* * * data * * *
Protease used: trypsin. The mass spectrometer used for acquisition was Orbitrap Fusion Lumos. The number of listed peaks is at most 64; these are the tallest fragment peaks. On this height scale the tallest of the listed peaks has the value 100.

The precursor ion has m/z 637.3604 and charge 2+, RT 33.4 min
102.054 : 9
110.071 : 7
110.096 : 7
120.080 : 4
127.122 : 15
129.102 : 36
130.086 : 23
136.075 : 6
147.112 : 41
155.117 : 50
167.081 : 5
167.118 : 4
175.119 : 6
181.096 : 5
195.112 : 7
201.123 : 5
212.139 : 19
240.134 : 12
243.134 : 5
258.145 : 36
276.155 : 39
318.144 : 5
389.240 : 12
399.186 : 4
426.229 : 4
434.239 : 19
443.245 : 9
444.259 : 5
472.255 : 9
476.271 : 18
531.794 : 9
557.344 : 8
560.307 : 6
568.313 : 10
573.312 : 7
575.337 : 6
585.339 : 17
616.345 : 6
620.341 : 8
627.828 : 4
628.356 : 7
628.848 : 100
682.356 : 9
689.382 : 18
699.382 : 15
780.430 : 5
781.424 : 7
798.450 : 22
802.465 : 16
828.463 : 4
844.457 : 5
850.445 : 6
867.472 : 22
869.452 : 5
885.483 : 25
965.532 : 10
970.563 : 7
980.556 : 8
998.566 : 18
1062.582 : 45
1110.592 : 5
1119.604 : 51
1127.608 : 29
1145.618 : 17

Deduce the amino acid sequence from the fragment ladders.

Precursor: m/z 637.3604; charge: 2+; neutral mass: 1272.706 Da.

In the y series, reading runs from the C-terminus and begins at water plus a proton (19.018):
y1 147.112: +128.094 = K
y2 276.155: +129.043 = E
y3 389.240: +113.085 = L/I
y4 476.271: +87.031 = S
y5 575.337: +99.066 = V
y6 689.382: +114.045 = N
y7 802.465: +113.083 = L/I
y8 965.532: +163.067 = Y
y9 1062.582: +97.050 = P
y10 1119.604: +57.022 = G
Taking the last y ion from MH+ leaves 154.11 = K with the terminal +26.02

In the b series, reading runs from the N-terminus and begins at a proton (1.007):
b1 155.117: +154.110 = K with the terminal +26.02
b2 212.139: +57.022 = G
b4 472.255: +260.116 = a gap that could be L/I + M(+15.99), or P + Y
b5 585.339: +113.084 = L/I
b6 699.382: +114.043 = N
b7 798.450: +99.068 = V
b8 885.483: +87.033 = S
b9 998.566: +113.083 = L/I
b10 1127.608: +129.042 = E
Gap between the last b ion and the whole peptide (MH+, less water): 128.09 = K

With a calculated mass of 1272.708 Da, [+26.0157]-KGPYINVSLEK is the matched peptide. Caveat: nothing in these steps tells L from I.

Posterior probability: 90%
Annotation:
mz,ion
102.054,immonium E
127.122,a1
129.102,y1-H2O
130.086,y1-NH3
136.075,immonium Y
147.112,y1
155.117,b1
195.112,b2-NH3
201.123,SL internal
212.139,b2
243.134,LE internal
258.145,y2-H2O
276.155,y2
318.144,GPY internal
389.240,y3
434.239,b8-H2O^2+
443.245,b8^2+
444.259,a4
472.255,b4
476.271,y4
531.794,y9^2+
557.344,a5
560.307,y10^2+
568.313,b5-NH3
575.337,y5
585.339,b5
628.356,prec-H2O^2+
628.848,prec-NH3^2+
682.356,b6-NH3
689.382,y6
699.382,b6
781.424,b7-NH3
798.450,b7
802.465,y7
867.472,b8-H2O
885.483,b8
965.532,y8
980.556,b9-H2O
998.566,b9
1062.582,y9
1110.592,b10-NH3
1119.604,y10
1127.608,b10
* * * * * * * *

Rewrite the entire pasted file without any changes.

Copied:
Protease used: trypsin. The mass spectrometer used for acquisition was Orbitrap Fusion Lumos. The number of listed peaks is at most 64; these are the tallest fragment peaks. On this height scale the tallest of the listed peaks has the value 100.

The precursor ion has m/z 637.3604 and charge 2+, RT 33.4 min
102.054 : 9
110.071 : 7
110.096 : 7
120.080 : 4
127.122 : 15
129.102 : 36
130.086 : 23
136.075 : 6
147.112 : 41
155.117 : 50
167.081 : 5
167.118 : 4
175.119 : 6
181.096 : 5
195.112 : 7
201.123 : 5
212.139 : 19
240.134 : 12
243.134 : 5
258.145 : 36
276.155 : 39
318.144 : 5
389.240 : 12
399.186 : 4
426.229 : 4
434.239 : 19
443.245 : 9
444.259 : 5
472.255 : 9
476.271 : 18
531.794 : 9
557.344 : 8
560.307 : 6
568.313 : 10
573.312 : 7
575.337 : 6
585.339 : 17
616.345 : 6
620.341 : 8
627.828 : 4
628.356 : 7
628.848 : 100
682.356 : 9
689.382 : 18
699.382 : 15
780.430 : 5
781.424 : 7
798.450 : 22
802.465 : 16
828.463 : 4
844.457 : 5
850.445 : 6
867.472 : 22
869.452 : 5
885.483 : 25
965.532 : 10
970.563 : 7
980.556 : 8
998.566 : 18
1062.582 : 45
1110.592 : 5
1119.604 : 51
1127.608 : 29
1145.618 : 17

Deduce the amino acid sequence from the fragment ladders.

Precursor: m/z 637.3604; charge: 2+; neutral mass: 1272.706 Da.

In the y series, reading runs from the C-terminus and begins at water plus a proton (19.018):
y1 147.112: +128.094 = K
y2 276.155: +129.043 = E
y3 389.240: +113.085 = L/I
y4 476.271: +87.031 = S
y5 575.337: +99.066 = V
y6 689.382: +114.045 = N
y7 802.465: +113.083 = L/I
y8 965.532: +163.067 = Y
y9 1062.582: +97.050 = P
y10 1119.604: +57.022 = G
Taking the last y ion from MH+ leaves 154.11 = K with the terminal +26.02

In the b series, reading runs from the N-terminus and begins at a proton (1.007):
b1 155.117: +154.110 = K with the terminal +26.02
b2 212.139: +57.022 = G
b4 472.255: +260.116 = a gap that could be L/I + M(+15.99), or P + Y
b5 585.339: +113.084 = L/I
b6 699.382: +114.043 = N
b7 798.450: +99.068 = V
b8 885.483: +87.033 = S
b9 998.566: +113.083 = L/I
b10 1127.608: +129.042 = E
Gap between the last b ion and the whole peptide (MH+, less water): 128.09 = K

With a calculated mass of 1272.708 Da, [+26.0157]-KGPYINVSLEK is the matched peptide. Caveat: nothing in these steps tells L from I.

Posterior probability: 90%
Annotation:
mz,ion
102.054,immonium E
127.122,a1
129.102,y1-H2O
130.086,y1-NH3
136.075,immonium Y
147.112,y1
155.117,b1
195.112,b2-NH3
201.123,SL internal
212.139,b2
243.134,LE internal
258.145,y2-H2O
276.155,y2
318.144,GPY internal
389.240,y3
434.239,b8-H2O^2+
443.245,b8^2+
444.259,a4
472.255,b4
476.271,y4
531.794,y9^2+
557.344,a5
560.307,y10^2+
568.313,b5-NH3
575.337,y5
585.339,b5
628.356,prec-H2O^2+
628.848,prec-NH3^2+
682.356,b6-NH3
689.382,y6
699.382,b6
781.424,b7-NH3
798.450,b7
802.465,y7
867.472,b8-H2O
885.483,b8
965.532,y8
980.556,b9-H2O
998.566,b9
1062.582,y9
1110.592,b10-NH3
1119.604,y10
1127.608,b10